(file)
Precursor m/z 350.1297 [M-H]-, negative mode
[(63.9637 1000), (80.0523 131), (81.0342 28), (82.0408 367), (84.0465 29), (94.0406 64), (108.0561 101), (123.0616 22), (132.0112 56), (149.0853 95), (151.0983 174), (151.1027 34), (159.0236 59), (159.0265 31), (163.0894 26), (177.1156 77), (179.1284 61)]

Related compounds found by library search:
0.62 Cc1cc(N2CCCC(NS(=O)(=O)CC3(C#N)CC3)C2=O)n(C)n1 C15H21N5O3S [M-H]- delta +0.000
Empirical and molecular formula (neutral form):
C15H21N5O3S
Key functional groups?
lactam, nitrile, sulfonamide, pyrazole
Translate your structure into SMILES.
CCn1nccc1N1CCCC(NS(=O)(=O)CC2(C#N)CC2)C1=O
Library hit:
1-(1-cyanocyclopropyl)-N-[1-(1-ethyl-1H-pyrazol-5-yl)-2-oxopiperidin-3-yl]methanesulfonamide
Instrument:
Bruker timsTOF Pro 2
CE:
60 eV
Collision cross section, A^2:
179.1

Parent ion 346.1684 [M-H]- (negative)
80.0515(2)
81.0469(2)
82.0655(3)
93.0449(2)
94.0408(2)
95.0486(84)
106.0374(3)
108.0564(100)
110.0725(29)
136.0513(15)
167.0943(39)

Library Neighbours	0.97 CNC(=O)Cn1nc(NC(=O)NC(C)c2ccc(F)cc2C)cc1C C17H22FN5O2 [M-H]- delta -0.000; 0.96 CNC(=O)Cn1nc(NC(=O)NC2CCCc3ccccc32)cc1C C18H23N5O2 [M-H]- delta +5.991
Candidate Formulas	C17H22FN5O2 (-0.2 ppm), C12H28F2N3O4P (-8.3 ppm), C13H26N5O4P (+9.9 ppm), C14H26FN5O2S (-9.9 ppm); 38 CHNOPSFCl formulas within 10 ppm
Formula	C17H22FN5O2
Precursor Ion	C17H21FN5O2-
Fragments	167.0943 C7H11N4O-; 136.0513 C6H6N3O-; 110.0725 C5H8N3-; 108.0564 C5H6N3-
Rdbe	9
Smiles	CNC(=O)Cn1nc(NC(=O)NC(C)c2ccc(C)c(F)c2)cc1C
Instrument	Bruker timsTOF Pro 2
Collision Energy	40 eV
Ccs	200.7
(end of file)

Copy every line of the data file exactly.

Precursor m/z 350.1297 [M-H]-, negative mode
[(63.9637 1000), (80.0523 131), (81.0342 28), (82.0408 367), (84.0465 29), (94.0406 64), (108.0561 101), (123.0616 22), (132.0112 56), (149.0853 95), (151.0983 174), (151.1027 34), (159.0236 59), (159.0265 31), (163.0894 26), (177.1156 77), (179.1284 61)]

Related compounds found by library search:
0.62 Cc1cc(N2CCCC(NS(=O)(=O)CC3(C#N)CC3)C2=O)n(C)n1 C15H21N5O3S [M-H]- delta +0.000
Empirical and molecular formula (neutral form):
C15H21N5O3S
Key functional groups?
lactam, nitrile, sulfonamide, pyrazole
Translate your structure into SMILES.
CCn1nccc1N1CCCC(NS(=O)(=O)CC2(C#N)CC2)C1=O
Library hit:
1-(1-cyanocyclopropyl)-N-[1-(1-ethyl-1H-pyrazol-5-yl)-2-oxopiperidin-3-yl]methanesulfonamide
Instrument:
Bruker timsTOF Pro 2
CE:
60 eV
Collision cross section, A^2:
179.1

Parent ion 346.1684 [M-H]- (negative)
80.0515(2)
81.0469(2)
82.0655(3)
93.0449(2)
94.0408(2)
95.0486(84)
106.0374(3)
108.0564(100)
110.0725(29)
136.0513(15)
167.0943(39)

Library Neighbours	0.97 CNC(=O)Cn1nc(NC(=O)NC(C)c2ccc(F)cc2C)cc1C C17H22FN5O2 [M-H]- delta -0.000; 0.96 CNC(=O)Cn1nc(NC(=O)NC2CCCc3ccccc32)cc1C C18H23N5O2 [M-H]- delta +5.991
Candidate Formulas	C17H22FN5O2 (-0.2 ppm), C12H28F2N3O4P (-8.3 ppm), C13H26N5O4P (+9.9 ppm), C14H26FN5O2S (-9.9 ppm); 38 CHNOPSFCl formulas within 10 ppm
Formula	C17H22FN5O2
Precursor Ion	C17H21FN5O2-
Fragments	167.0943 C7H11N4O-; 136.0513 C6H6N3O-; 110.0725 C5H8N3-; 108.0564 C5H6N3-
Rdbe	9
Smiles	CNC(=O)Cn1nc(NC(=O)NC(C)c2ccc(C)c(F)c2)cc1C
Instrument	Bruker timsTOF Pro 2
Collision Energy	40 eV
Ccs	200.7